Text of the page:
I ruled out refitting him with another GP lens because the fit of this current lens was as near to an alignment fit as could be expected with the keratoglobus corneal contours, and there was no harsh bearing on the apex of the cone or evident edge impingement. I offered hybrid, piggyback, scleral, and specialty soft lens options. The patient and I selected piggyback fitting because he was already comfortable with applying and removing a rigid design.
To fit a piggyback lens system on a patient who has already worn a well-fitted rigid lens, apply your favorite single-use soft lens to the eye that you are fitting. Take topographical measurements both before and after applying the soft lens, and if possible, record the corneal thickness measurements at various areas around the cornea using topography or pachymetry.
When prescribing the base soft lens, I think about oxygen transmission, discard cycle, and handling challenges. I typically select a single-use, higher-Dk soft lens in the steepest of the base curves offered and in the power that is the sphero-cylindrical equivalent of the patient’s best manifest refraction. A Biotrue Oneday (B+L) lens with 8.6mm BCR, 14.2mm diameter, and –1.00D power worked well in this case. The power of this lens helps in a number of ways. A base lens in this power may allow patients better “walking around” visual acuity when they are not wearing their rigid lens, and it may improve the ability to see more clearly to apply, remove, and care for their lenses.
First, apply this base soft contact lens. If it centers and moves about 1.0mm to 1.5mm in upgaze and is comfortable for the patient, I move to the next step, which is application of the GP lens.
There are three methods that work very well to fit the rigid contact lens and significantly reduce chair time. For fitting purposes, think of the anterior surface of the soft contact lens as now equivalent to the anterior surface of the cornea.
Method 1: If a patient has been wearing a GP lens, simply apply this lens, after cleaning, over the soft lens, using a soft lens solution. This resulted in a successful fit for our patient.
Method 2: Use topography or keratometry values over the soft lens to fit a rigid lens, again assuming that the anterior surface of the soft contact lens is now equivalent to the anterior surface of the cornea. Begin with a base curve that is slightly steeper than the flat topographical reading.
Method 3: Simply start with a known base curve and diameter of average measurement—approximately 45.00D BCR and 9.0mm diameter—and evaluate that fit.
In all three cases, remember several GP caveats. GP lenses will move more and ride higher when they are too flat or too loose. Conversely, GP lenses will move less and ride lower when they are too steep or too tight. In keratoconus cases, the GP lens will typically center and move much better with the soft lens in place, but remember that the rigid lens will still migrate to the steepest area of the cornea. Also remember that a lower-specific-gravity rigid lens will center slightly higher, and a higher-Dk lens is preferred.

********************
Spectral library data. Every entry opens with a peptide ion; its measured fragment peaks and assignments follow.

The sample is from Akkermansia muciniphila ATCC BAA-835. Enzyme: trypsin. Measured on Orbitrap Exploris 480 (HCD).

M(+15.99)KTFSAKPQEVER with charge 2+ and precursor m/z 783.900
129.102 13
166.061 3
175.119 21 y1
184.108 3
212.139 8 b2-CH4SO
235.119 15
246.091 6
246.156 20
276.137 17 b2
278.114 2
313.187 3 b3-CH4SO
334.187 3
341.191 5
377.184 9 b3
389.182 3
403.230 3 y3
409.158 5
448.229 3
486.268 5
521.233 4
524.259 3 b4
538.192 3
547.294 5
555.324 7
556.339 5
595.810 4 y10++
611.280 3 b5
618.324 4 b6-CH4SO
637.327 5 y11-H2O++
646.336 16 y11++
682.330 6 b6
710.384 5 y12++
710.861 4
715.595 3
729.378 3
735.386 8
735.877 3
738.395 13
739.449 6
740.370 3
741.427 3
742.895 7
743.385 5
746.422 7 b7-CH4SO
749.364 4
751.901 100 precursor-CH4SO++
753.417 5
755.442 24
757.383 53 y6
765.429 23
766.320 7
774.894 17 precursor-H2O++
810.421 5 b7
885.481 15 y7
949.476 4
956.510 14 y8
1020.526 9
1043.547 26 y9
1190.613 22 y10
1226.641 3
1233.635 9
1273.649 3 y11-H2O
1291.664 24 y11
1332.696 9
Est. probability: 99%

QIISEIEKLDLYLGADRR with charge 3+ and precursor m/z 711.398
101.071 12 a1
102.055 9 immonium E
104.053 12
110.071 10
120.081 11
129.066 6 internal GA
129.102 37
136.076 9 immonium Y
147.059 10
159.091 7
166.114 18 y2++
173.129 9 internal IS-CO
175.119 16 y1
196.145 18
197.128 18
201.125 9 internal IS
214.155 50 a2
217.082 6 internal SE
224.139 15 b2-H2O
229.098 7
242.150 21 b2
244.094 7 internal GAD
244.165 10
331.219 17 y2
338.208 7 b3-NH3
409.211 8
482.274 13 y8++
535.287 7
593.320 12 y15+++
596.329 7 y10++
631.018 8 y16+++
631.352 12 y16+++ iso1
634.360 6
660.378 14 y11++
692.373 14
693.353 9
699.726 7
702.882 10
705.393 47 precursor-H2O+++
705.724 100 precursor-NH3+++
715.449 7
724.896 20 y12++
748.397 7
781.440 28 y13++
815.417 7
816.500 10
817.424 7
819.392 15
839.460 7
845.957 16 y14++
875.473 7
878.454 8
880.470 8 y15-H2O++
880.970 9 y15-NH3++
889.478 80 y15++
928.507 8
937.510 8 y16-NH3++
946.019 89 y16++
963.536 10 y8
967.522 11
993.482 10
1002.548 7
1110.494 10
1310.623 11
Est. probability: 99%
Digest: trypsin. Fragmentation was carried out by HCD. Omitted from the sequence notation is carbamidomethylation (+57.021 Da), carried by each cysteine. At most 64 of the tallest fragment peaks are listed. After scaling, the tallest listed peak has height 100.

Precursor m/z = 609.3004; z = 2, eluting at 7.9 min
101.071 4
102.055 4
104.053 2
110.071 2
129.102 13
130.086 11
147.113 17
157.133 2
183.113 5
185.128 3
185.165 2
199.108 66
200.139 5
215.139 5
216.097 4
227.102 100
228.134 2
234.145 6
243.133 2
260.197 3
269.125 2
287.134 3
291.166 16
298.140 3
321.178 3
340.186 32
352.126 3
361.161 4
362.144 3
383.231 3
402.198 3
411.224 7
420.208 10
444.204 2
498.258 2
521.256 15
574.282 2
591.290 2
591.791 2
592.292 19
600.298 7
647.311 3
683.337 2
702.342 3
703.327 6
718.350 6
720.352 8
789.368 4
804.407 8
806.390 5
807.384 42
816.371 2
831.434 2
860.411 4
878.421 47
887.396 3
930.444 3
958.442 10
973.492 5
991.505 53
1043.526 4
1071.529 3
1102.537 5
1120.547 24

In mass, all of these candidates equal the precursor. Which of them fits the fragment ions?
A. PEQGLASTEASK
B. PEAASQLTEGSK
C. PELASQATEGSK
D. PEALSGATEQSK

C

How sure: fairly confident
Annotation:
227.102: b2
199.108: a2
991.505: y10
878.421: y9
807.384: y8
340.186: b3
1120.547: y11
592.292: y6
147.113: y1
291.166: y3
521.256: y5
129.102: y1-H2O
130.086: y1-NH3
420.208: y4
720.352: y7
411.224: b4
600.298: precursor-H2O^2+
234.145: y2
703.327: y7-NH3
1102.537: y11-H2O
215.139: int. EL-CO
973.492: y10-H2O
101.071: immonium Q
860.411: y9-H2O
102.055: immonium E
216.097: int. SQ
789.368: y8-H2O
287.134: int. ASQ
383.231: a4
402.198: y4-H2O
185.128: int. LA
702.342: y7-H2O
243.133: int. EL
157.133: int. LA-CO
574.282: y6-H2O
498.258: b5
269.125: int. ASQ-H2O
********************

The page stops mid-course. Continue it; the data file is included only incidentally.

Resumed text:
Figure 3. Topography maps of the patient in Case #3.
Think about hygiene and frequent replacement. The rigid contact lens should be replaced at least annually, but can be replaced every six months or quarterly; the soft lenses should be replaced daily. There is no need to use high-molecular-weight fluorescein to fit these lenses, although you can use it if you prefer. Record the vertical and lateral centration as well as the movement of both the rigid and the soft lens.
Once you are satisfied with the fit, over-refract this lens system. Remember that the anterior surface of the rigid contact lens is the limiting factor for the power of this lens system. The rigid lens will somewhat neutralize the power of the underlying soft lens—the powers are not additive. Therefore, over-refract by spheres only at first; if visual acuity is good, add your power to the rigid contact lens, with consideration of vertex distance. If visual acuity is not good, perform a sphero-cylindrical over-refraction and a topographical map over the piggyback lens combination. If the map and the sphero-cylindrical over-refraction are equivalent, the rigid lens is flexing on the eye. Increase the center thickness of the rigid contact lens by about 0.04mm to reduce the flexure; do not add the cylindrical component to the power.
Case 3: Custom Soft Lens
This case is an example of a keratoconus patient who was wearing soft toric lenses, but was undercorrected. This patient had severe keratoconus in the right eye and forme fruste keratoconus in the left eye. He was currently wearing a soft toric lens that was comfortable, but was under-correcting the cylinder and not correcting the irregular astigmatism. His contact lenses had a back-surface toric design with –3.25D cylinder correction and were manufactured in methafilcon A (55% water content) material.
The patient’s manifest refraction was OD +2.25 –4.25 x 068, 20/30+2 with ghosting and halos, OS 0.00 –1.00 x 072, 20/20.
This patient was comfortable with a soft toric lens and had very acceptable vision in the left eye. I decided to refit his left eye in a higher-Dk lens that offered more frequent replacement, with parameters that could be expanded as necessary if there was progression. I chose Air Optix Aqua for Astigmatism (Alcon), manufactured in lotrafilcon B (33% water) material, in parameters of 8.7mm BCR, 14.5mm diameter, –0.25 –0.75 x 080, 20/20.
I fit the right eye with a SpecialEyes Toric hioxifilcon A (59% water) lathe-cut toric lens in parameters of 8.2mm BCR, 14.4mm diameter, +2.50 –3.75 x 066, 20/25+2.This patient was extremely happy with the improvement in vision while maintaining comfort and physiology.
More Options = Better Fitting Success
In conclusion, I love the challenges that fitting irregular cornea patients presents, and I am happy that we have a broad array of options that I can offer my patients to improve their quality of life. CLS
Dr. Stiegemeier is the founding member of Western Reserve Vision Care, a private optometric practice in Beachwood and Hudson, Ohio, where she specializes in therapeutic contact lens fitting. She also is staff optometrist at the Cole Eye Institute, Cleveland Clinic Foundation, Specialty Contact Lens Clinic, Department of Ophthalmology. In addition, Dr. Stiegemeier is an adjunct assistant clinical professor at Pacific College of Optometry and an adjunct assistant professor at University of Missouri - St. Louis.